Havering Mind’s mentoring service to end after council cuts funding
PUBLISHED: 14:00 18 January 2017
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A mental health charity’s mentoring service is due to close after the council decided not to renew its funding.
Dozens of children between the age of 10 and 18-years-old have benefited from Havering Mind’s mentoring scheme since its launch in 2000 and the service was helping up to 30 youngsters at one time.
But last night (Tuesday), young people and their families were told by Mind the programme was due to end.
The popular service was funded annually by Havering Council up to £35,000 but the contract will not be renewed when it comes to an end in March.
Instead, the council will be running its own mentoring programme called Early Help from April 2017.
CEO at Havering Mind Vanessa Bennett told the Recorder: “Havering Mind is disappointed that it will no longer be commissioned to provide the mentoring service as we have developed a good service model that’s supports young people to improve their mental wellbeing and achieve their potential.
“We would like to take this opportunity to thank everybody who has been involved in creating, developing and delivering this great service, which has helped so many young people and their families over the years.”
Mind’s specialised service paired young children in need of social and/or emotional support with mentors, who met with them in one-to-one sessions and accompanied them to a range of activities.
The programme played an important preventative role and targeted children at risk of social isolation such as bullying, school phobia, social or family crisis.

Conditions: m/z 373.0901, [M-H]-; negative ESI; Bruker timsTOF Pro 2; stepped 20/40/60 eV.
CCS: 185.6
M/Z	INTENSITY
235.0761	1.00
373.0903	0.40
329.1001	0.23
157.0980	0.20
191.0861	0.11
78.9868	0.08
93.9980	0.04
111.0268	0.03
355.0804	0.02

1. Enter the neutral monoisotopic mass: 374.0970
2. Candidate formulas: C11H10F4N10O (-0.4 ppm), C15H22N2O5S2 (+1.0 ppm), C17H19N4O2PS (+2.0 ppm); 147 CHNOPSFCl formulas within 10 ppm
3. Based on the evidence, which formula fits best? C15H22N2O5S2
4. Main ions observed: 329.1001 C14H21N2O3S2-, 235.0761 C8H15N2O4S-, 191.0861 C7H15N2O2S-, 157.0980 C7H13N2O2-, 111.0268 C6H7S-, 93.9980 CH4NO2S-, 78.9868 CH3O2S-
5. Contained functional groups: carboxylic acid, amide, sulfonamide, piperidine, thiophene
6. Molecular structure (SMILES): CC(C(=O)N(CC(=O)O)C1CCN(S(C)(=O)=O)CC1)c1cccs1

A council spokesman said the council has been “very happy with the service provided by Havering Mind” but the review of the service was necessary because of budgetary constraints.
He added: “Havering Council is working with Havering Mind on a transition plan so that there is no gap in the provision of a mentoring service following the ending of the current annual contract with Havering Mind.
“We are hopeful that the [Early Help] scheme will have at least as many volunteers as the current Mind scheme and be able to mentor even more families than we cater for presently.”
The council has already started to recruit volunteers across the borough to man its new programme but it also hopes some Mind volunteers will choose to work under the new scheme.
The Early Help service will not only focus on mental health support but will work with young people and their parents on a range of social issues.
Young people benefiting from Mind’s mentoring scheme will be given the choice to transfer onto the council’s programme.